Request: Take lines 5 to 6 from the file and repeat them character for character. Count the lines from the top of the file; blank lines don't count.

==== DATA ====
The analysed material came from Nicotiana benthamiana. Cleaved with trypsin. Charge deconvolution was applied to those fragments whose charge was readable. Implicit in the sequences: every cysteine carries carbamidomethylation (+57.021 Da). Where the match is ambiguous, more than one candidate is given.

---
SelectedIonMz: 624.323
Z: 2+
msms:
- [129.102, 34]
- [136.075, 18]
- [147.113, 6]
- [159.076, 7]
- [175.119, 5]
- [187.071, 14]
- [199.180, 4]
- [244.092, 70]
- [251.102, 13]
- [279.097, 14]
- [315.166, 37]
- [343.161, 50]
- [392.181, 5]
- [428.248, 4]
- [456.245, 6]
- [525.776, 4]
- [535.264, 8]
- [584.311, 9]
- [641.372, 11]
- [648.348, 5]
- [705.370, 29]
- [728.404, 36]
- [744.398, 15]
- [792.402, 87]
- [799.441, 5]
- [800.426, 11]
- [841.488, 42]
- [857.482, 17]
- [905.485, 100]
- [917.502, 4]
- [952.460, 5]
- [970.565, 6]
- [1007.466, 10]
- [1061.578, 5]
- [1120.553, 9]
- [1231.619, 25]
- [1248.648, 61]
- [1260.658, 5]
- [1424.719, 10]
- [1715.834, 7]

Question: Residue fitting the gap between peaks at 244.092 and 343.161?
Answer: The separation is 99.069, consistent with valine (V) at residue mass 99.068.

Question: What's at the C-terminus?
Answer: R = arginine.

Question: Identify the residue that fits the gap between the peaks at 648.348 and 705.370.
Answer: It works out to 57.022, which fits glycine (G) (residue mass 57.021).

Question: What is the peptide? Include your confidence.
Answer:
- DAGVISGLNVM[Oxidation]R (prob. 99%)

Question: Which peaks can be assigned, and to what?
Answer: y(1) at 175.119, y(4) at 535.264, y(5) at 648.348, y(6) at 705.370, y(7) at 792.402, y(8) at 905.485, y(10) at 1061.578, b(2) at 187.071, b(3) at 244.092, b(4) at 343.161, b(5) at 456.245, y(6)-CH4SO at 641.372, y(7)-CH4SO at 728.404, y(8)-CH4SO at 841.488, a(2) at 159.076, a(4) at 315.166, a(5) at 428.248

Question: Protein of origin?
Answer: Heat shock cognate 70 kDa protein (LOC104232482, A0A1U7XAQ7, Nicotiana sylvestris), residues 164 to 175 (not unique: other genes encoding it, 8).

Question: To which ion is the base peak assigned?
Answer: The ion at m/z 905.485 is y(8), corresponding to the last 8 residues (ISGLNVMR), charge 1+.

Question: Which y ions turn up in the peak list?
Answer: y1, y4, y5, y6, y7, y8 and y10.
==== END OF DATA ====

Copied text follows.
msms:
- [129.102, 34]